I usually call my mother once a day. I mentioned that to a friend the other day and they looked at me like I had some serious issues going on. I just like to talk to her. She's funny and wise. She's interested and interesting. She has a rare ability to listen actively, quietly encouraging me turn things over in my mind, like I'm panning for gold, like my thoughts are a handful of sand from a stream bed and I'm sifting out the debris until a kernel of something true appears flat in my palm.
I tell her when I read something moving, or beautiful, or challenging, because I know she'll really think about it. And what resonates with me is often the same for her. The apple and the tree, and all of that. I sent her this Tennessee Williams passage few days ago:
"The world is violent and mercurial -- it will have its way with you. We are saved only by love -- love for each other and the love that we pour into the art we feel compelled to share: being a parent; being a writer; being a painter; being a friend. We live in a perpetually burning building, and what we must save from it, all the time, is love."
How lucky to have someone to talk with about anything. The mundane: what I ate for breakfast and where I'm going this weekend. The serious: Tennessee Williams' quotes and crises at work and mom, what do I do if I think my stove leaking gas? The answers to my endless questions: what is a good pie crust recipe and should I put shredded coconut in the cookie dough and how many eggs go into the biscotti recipe?
About that biscotti recipe. It's probably my favorite food that my mother makes, which is saying quite a bit. This is not the biscotti you see in coffee shops, or really anywhere in America.
Traditional Italian biscotti contain no oil or butter. Impossibly light and crisp, they have a delicate texture that shatters under your teeth. American biscotti, by contrast, are really just crunchy cookies in a log shape.
Skipping the butter allows the flavor of the batter to shine. Biscotti means twice cooked in Italian. It now commonly refers to all cookies, the way biscuit does in England. But the real deal is the original twice baked recipe. In our house, we make two versions: One with cocoa powder and one with almond extract and Cognac. I'll save the almond recipe for another day.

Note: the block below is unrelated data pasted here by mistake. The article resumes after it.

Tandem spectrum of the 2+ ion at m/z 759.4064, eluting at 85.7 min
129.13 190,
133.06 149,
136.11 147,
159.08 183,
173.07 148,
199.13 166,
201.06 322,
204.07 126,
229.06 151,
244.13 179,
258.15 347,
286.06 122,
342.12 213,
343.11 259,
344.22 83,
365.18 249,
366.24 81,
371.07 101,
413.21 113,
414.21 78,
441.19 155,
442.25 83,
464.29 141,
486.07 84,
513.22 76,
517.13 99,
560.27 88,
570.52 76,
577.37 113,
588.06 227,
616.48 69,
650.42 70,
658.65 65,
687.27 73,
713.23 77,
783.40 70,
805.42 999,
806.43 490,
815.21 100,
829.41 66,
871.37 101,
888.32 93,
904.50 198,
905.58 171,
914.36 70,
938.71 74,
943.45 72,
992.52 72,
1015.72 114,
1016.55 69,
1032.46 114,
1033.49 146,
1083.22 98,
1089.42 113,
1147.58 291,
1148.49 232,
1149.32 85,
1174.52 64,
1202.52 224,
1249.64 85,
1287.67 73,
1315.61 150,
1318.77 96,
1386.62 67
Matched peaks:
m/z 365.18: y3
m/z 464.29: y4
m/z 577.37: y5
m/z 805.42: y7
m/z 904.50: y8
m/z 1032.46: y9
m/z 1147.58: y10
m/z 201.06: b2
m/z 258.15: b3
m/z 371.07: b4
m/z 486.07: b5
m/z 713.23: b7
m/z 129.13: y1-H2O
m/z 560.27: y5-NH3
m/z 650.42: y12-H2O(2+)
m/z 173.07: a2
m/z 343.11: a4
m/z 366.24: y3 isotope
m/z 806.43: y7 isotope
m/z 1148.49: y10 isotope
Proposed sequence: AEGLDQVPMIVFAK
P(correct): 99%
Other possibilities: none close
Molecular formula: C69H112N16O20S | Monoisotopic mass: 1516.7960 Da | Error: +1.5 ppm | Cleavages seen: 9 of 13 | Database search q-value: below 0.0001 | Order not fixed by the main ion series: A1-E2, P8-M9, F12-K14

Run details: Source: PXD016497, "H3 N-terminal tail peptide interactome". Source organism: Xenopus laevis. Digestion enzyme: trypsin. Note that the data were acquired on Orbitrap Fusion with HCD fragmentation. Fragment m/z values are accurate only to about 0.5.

Sugar and eggs are whipped for 10 minutes into frothy, pale, thick ribbons. You carefully fold in the rest of the ingredients (baking powder, flour, cocoa if you're making a chocolate variation, toasted nuts, salt, and vanilla). The trick is to whip plenty of air into the eggs, and then handle the batter so gently that you don't deflate it.
I'll be honest. It takes awhile to master this recipe. I don't always get it just right. I recommend watching someone bake these if you can. (Okay, that's an difficult instruction I realize. Call me! Come on over! We can bake together!) Ingredient measurements only take you so far. This is the sort of recipe that works best when you do it by feel. Learning what each stage should look like is key.
But regardless, with a bit of practice, you can make these beautifully. And let me tell you: Cookie-making practice is the best kind of work there is.
1 cup granulated sugar
2 teaspoons vanilla
2 cups all-purpose flour
1/2 cup cocoa powder
1 teaspoon baking soda
1 1/2 teaspoon baking powder
1/2 teaspoon salt
1 1/2 cups pecans
Place your eggs in a large bowl of hot water. Let the eggs sit in the water for about 5 minutes to warm up.
Preheat the oven to 350 degrees F. Spread the pecans on a baking sheet and put them in the oven while it preheats. Keep an eye on them: When they start to smell fragrant and toasted, take them out. They should be lightly browned. Let the nuts cool while you make the batter.
Crack the eggs into the bowl of a stand mixer. Add the sugar and beat on high speed using the whisk attachment for 5-10 minutes. The mixture should very pale and almost doubled in volume. When you hold up the beater, the batter should stream off in thick, frothy ribbons.
Remove the bowl from the mixer and add the vanilla. Using a spatula, fold it in with a few quick strokes. It doesn't need to be fully incorporated.
Whisk together the flour, cocoa powder, baking soda, baking powder, and salt in a medium bowl. Sift half of the dry ingredients over the egg/sugar mixture. Using your spatula, very gently fold in the dry ingredients. You really want to be careful not to deflate the batter here! Keep turning the bowl and folding until most of the flour has been incorporated.
Sift the rest of the dry ingredients over the batter and fold them in. Make sure it's all well-incorporated at this point. The reason the biscotti ends up being so light and crunchy is because of all the air you've beaten into the eggs, so the trick to this recipe is folding in the rest of the ingredients without losing that air.
Roughly chop the toasted pecans and fold them carefully into the batter.
Spoon the batter onto a cookie sheet in two long ovals, side by side. It's okay if they touch a bit in the middle, but try to keep a bit of space between the two. Working quickly helps here, because the batter will spread a little bit. I like to wet my hands and shape the batter once it's on the sheet. You want two long ovals, almost the length of the sheet.
Bake for 20 minutes. Remove from the oven, but don't turn off the oven! Let the biscotti cool for at least 20 minutes.
Carefully remove both ovals from the baking sheet and transfer to a cutting board (you'll need to run a thin spatula underneath the biscotti to help loosen them from the pan).
Slice each oval into thin, even slices. Place the slices back onto the cookie sheet on their sides. You'll need a second cookie sheet.
Place both cookie sheets with the sliced biscotti back into the oven and TURN OFF THE OVEN.
Let the cookies stay in the turned-off oven for at least an hour, until crisp and cool to the touch.